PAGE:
Criminal Trident Pack: IPC, CrPC and IEA by Sr. Adv. G.S Shukla and Adv. Raghav Arora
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Difference between set-off and counter-claim




Statute "Set off" is defined in CPC rule 6 order VIII. The term "counterclaim" is defined in 6A-6G of order VIII.
Definition A claim set off against another is referred to as a "set-off." It is a cross-claim that partially offsets the primary claim. It is the extinction of debts in which two people are reciprocally debtors to each other and credits in which they are reciprocally creditors to each other. A counterclaim is defined as a claim made by the defendant in a proceeding against the plaintiff. It is a claim distinct from the suit plaintiff's claim that can be enforced through a cross-action. It is an action brought by the defendant against the plaintiff.
Nature Set-off is a statutory defense to a plaintiff's action. Counterclaim is substantially a cross-action and does not afford any defense to the plaintiff's claim.
Arises Out Of Set-off must be for a specific amount or must arise from the same transaction as the plaintiff's claim.x A counterclaim does not have to emerge from the same transaction.
Burden Of Proof The plaintiff must prove that the set-off was barred when the action was filed to establish his plea. The plaintiff only needs to prove that the counterclaim was barred when it was pleaded.
Objective Set-off is a statutory defense that must be pleaded in the written statement. It can be used as a shield rather than a sword. In contrast, a counterclaim provides no defense to the plaintiff's claim. It is an offensive weapon that allows the defendant to enforce his claim against the plaintiff just as effectively as a separate action.
Classifications The two types of set offs are Equitable set-off and Legal set-off. Counterclaim does not have such classifications.

Set-off Case Laws

  • In Jitendra Kumar Khan v. Peerless General Finance & Investment Co. Ltd [(2013) 8 SCC 769], it was observed that certain conditions must be met before applying Order VIII, Rule 6, CPC. There are two primary conditions- firstly, it must be a money-recovery suit, and secondly, the amount sought to be set off must be a certain amount.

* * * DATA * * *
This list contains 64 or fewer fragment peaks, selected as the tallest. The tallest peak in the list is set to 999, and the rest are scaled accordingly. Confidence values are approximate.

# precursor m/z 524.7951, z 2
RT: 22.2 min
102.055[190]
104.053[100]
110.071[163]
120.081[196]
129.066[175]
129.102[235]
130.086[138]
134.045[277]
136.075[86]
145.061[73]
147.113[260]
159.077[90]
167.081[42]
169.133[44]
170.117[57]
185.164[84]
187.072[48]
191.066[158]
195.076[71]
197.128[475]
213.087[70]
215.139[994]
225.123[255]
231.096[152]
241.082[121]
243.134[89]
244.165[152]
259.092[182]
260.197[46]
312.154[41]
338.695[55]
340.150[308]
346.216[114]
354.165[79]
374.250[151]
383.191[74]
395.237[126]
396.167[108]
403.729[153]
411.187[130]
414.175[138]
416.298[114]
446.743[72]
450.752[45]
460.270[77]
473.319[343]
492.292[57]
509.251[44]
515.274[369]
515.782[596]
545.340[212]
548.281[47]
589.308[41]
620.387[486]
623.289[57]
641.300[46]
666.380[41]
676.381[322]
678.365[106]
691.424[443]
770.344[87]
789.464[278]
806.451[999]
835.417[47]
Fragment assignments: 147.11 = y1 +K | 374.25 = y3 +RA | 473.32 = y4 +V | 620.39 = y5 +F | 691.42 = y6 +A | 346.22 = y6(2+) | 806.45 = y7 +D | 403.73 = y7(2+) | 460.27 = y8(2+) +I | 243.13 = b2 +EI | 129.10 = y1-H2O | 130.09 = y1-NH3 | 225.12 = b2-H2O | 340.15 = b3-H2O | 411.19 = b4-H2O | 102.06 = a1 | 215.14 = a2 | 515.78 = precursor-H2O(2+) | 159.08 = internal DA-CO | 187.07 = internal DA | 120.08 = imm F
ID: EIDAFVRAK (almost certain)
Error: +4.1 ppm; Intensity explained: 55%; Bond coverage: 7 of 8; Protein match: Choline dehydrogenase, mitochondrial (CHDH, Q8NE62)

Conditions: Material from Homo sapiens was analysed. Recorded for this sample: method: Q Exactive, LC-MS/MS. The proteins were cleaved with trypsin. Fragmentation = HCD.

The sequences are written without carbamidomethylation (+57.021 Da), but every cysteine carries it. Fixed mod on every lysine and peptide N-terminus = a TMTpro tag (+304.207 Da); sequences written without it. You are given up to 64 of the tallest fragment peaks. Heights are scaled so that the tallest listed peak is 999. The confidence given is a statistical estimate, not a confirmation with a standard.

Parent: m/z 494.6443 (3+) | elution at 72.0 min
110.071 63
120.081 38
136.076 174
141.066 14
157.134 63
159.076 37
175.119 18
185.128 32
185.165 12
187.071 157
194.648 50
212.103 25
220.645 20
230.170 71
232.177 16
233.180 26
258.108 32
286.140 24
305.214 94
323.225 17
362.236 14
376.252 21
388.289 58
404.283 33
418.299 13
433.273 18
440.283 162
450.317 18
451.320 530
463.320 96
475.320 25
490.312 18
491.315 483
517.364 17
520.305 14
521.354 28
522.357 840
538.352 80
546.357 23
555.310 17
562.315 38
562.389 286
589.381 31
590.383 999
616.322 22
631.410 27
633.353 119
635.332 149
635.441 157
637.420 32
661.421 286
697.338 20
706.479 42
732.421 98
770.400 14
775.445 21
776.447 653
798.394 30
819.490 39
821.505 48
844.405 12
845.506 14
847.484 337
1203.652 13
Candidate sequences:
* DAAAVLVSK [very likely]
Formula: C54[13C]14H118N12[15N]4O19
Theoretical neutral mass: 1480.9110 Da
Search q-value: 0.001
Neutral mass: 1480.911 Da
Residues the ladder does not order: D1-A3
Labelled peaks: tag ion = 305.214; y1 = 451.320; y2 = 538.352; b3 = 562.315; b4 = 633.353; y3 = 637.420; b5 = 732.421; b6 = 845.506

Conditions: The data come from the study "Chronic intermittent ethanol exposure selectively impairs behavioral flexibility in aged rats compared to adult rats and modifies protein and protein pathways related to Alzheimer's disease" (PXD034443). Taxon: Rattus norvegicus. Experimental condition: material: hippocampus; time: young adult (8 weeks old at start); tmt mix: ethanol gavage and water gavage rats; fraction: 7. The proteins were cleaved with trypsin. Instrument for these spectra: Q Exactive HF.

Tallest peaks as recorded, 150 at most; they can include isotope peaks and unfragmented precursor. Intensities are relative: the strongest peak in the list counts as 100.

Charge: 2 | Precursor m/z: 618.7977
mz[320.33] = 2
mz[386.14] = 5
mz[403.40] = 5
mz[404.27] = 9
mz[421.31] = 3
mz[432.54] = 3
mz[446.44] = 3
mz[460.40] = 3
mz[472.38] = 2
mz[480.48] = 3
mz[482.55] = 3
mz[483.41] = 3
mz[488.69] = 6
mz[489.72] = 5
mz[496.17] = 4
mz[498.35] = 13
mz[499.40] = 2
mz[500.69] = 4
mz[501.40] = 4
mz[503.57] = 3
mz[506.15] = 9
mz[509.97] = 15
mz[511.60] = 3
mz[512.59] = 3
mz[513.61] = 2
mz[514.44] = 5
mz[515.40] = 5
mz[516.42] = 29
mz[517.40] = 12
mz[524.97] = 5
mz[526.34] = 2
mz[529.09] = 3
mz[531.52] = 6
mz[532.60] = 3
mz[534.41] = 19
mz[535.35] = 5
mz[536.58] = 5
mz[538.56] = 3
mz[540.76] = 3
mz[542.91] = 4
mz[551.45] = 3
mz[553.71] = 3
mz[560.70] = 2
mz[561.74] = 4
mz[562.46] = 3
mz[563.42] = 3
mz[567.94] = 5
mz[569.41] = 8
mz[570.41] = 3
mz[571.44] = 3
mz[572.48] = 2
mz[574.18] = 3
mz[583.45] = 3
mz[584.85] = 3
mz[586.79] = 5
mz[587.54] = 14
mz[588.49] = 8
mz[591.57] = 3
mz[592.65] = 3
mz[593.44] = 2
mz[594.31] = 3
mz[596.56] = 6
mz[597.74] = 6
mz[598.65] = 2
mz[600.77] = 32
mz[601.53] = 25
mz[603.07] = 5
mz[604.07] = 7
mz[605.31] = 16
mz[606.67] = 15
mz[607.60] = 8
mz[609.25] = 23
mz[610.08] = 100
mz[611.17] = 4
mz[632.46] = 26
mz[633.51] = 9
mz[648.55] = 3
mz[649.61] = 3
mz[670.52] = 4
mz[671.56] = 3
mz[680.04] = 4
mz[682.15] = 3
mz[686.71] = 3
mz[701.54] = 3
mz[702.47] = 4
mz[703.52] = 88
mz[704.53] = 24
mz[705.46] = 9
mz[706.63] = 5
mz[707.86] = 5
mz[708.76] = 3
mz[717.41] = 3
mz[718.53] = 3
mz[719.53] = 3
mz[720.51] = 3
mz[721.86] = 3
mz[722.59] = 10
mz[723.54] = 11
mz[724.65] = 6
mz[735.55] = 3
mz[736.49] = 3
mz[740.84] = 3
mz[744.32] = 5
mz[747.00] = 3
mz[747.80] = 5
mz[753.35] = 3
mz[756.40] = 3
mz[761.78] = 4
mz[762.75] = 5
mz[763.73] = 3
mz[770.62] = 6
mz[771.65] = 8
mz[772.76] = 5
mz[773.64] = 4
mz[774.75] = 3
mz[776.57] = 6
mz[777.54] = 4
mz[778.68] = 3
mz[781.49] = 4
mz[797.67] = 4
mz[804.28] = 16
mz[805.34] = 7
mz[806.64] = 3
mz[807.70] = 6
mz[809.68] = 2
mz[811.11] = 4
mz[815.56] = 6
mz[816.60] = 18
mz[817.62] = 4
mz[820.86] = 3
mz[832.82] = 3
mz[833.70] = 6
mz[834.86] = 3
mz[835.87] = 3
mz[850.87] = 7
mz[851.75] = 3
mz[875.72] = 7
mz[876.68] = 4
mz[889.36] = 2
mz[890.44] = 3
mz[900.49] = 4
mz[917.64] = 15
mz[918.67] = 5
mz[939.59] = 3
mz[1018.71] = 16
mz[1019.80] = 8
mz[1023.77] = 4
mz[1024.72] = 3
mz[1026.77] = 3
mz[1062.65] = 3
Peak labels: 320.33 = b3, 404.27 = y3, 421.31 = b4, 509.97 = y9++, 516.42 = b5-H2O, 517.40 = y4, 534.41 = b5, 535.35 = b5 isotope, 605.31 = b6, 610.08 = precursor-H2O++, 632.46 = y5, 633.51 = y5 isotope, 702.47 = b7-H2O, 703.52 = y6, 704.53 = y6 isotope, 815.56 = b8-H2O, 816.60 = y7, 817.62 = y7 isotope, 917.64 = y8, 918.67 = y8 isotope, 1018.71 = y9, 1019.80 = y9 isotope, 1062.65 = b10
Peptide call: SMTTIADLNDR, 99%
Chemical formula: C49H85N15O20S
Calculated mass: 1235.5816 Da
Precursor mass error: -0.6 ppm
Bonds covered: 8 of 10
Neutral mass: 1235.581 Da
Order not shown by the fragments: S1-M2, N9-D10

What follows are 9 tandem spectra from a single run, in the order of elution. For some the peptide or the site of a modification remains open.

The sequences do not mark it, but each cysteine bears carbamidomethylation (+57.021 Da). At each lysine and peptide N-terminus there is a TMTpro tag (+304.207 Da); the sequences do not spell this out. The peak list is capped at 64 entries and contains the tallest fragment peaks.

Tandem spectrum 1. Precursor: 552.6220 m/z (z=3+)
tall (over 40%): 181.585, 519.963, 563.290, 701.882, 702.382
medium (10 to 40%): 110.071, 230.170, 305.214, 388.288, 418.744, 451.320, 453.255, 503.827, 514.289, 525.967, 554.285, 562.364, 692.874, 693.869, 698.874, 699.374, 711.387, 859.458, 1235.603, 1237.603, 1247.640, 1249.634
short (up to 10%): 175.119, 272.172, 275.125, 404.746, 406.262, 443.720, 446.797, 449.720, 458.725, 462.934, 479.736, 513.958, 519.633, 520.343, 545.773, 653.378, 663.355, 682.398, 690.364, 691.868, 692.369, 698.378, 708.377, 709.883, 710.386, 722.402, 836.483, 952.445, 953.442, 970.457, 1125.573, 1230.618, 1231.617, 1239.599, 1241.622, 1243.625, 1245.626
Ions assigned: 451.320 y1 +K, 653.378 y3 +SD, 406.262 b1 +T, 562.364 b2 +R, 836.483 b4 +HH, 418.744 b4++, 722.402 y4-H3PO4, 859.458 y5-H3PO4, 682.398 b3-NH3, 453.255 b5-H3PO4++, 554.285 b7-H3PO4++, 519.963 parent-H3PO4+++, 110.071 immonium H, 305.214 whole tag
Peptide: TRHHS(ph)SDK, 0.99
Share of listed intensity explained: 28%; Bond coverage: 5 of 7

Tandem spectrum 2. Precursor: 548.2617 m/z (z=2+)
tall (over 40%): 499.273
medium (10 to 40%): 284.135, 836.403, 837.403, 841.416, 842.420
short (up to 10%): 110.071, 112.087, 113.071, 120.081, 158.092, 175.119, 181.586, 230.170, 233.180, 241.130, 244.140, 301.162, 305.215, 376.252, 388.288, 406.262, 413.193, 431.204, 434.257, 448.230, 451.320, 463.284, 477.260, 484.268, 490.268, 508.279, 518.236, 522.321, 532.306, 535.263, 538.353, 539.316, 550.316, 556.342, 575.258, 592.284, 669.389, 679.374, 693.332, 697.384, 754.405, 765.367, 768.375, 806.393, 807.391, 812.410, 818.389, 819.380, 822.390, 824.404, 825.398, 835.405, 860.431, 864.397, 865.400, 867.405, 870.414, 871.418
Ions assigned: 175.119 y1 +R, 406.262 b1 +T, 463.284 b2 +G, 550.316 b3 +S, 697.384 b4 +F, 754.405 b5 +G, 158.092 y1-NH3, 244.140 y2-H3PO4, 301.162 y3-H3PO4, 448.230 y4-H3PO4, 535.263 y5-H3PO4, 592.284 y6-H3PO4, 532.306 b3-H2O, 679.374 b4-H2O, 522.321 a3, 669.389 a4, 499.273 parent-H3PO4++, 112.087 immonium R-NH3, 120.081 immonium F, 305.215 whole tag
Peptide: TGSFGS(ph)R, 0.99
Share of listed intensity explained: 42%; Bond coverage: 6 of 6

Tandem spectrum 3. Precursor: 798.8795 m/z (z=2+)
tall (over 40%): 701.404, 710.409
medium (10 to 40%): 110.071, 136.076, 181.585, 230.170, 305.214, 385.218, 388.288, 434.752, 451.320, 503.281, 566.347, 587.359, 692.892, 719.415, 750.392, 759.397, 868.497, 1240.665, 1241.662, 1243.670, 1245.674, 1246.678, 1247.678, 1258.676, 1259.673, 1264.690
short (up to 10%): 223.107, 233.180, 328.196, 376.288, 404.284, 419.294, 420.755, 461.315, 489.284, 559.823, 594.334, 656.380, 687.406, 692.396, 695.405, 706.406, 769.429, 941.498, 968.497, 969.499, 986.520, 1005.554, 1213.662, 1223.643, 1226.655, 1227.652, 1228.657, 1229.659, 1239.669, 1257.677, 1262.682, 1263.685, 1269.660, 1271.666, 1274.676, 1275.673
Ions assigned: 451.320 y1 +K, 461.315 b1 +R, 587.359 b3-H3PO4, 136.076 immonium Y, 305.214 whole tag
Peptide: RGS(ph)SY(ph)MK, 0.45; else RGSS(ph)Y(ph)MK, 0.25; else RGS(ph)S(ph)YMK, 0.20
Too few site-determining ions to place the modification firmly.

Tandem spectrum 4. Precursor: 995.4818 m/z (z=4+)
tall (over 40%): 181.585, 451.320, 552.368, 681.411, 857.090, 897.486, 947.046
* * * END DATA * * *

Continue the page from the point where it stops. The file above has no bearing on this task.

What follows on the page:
• The issue in M/s. Anand Enterprises v Syndicate Bank [AIR 1990 Kant 175] was the applicability of court fees on a set-off. The Karnataka High Court stated its stance on the topic, saying that a written statement should be treated as a plaint regarding the set-off claim, and the same portion will attract court fees.

Counter-claim Case Laws

  • In Rohit Singh v. State of Bihar [(2006) 12 SCC 734], there was no counterclaim. The counterclaim was considered after the issues were framed and the evidence was closed. The SC observed that, although a counterclaim could be submitted after filing the written statement, this did not imply that a counterclaim could be elevated after the issues were framed and the evidence was closed.
  • In Manikchand Fulchand Katariya v. Lalchand Harakchand Katariya [AIR 1994 Bom 196, 1994], it was held by the Hon'ble Bombay High Court that a counterclaim filed in accordance with Order 8 Rule 6A is not limited to a money suit but also to a decree for possession filed by the defendant in a case instituted by the plaintiff for an injunction.


Set-off and counterclaim are equally important. The provision of Rule 6 Order VIII provides a plea of defense in the form of a set-off, which can be claimed as a matter of right by the defendant. Whereas Order 8 Rule 6F talks about counterclaim, in which if the defendant's counterclaim succeeds, the court always rules in favor of the former.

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